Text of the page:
Maternal, newborn and child health
Ending preventable deaths and boosting health outcomes
Child survival rate has improved in Myanmar over the last decade, but it remains among the highest in Southeast Asia, at 50 per 1,000 live births, according to the 2014 census. Many children and mothers are still dying of preventable causes.
Half of all deaths among children occur in the first month of life and are due to often preventable causes such as low birth weight and other complications related to prematurity, as well as birth asphyxia and sepsis.
Maternal deaths are also high at 282 per 100,000 live births, according to the census.
About seven mothers die every day associated with pregnancy and childbirth, most within two days of delivery of a child.
Socio-economic factors play an important part in mortality rates and in the search for solutions. A child under five living in a rural area is nearly twice as likely to die as a child living in an urban setting. Children from the poorest families are nearly four times as likely to die as those from the wealthiest families.
Short birth intervals, lower education levels among mothers, a lack of adequate health facilities and insufficient health care visits before and after birth also contribute to the lack of safety around birth.
Only 37 per cent of deliveries are in a health facility, and just 60 per cent of infants are delivered by a skilled medical provider.
Undernutrition poses serious risks for mothers and children, as it increases susceptibility to serious disease. Though the rate of child stunting has fallen in Myanmar from 35 per cent to 29 per cent, data suggests as many as 60 per cent of children suffer from anaemia, and many children and pregnant mothers have additional micronutrient deficiencies. Lack of access to safe drinking water and improved latrines also contributes to illness and impacts negatively to child mortality.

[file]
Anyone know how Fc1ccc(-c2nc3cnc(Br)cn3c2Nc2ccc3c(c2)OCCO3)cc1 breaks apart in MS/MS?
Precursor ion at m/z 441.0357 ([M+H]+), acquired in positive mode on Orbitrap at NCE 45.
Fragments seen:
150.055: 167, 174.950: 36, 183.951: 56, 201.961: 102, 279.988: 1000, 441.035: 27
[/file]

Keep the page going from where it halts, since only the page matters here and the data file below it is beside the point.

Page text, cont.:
The many causes contributing to children’s and maternal deaths must be tackled through robust health systems strengthening, including removing bottlenecks to effective care. Building linkages and interventions in related areas—including nutrition, water, sanitation and hygiene, and community health awareness—are also vital to improve nutrition outcomes.
UNICEF collaborates with other stakeholders of the Scaling Up Nutrition network to support the Government to strengthen life-saving nutrition interventions across multiple fronts.
In 2017 UNICEF support enabled a rollout of the child death surveillance and response system, complementing the maternal death surveillance and response systems. These systems are vital to improve understanding about mortality, and strengthen services.
In 2018, UNICEF supported the installation of newborn care (NBC) corners in areas with high infant mortality rates, where 1,900 sets of NBC Corner equipment for rural health centres and 150 sets for hospitals were distributed, contributing to increase in coverage to 80 per cent for newborns receiving postnatal care within two days of births.
Mothers and children in humanitarian situations face additional threats and challenges. In 2018, more than 108,600 children and women in conflict-affected areas of Kachin, Rakhine and Shan states utilised antenatal care, delivery care, post-natal visits and referrals for emergency obstetric and newborn complications.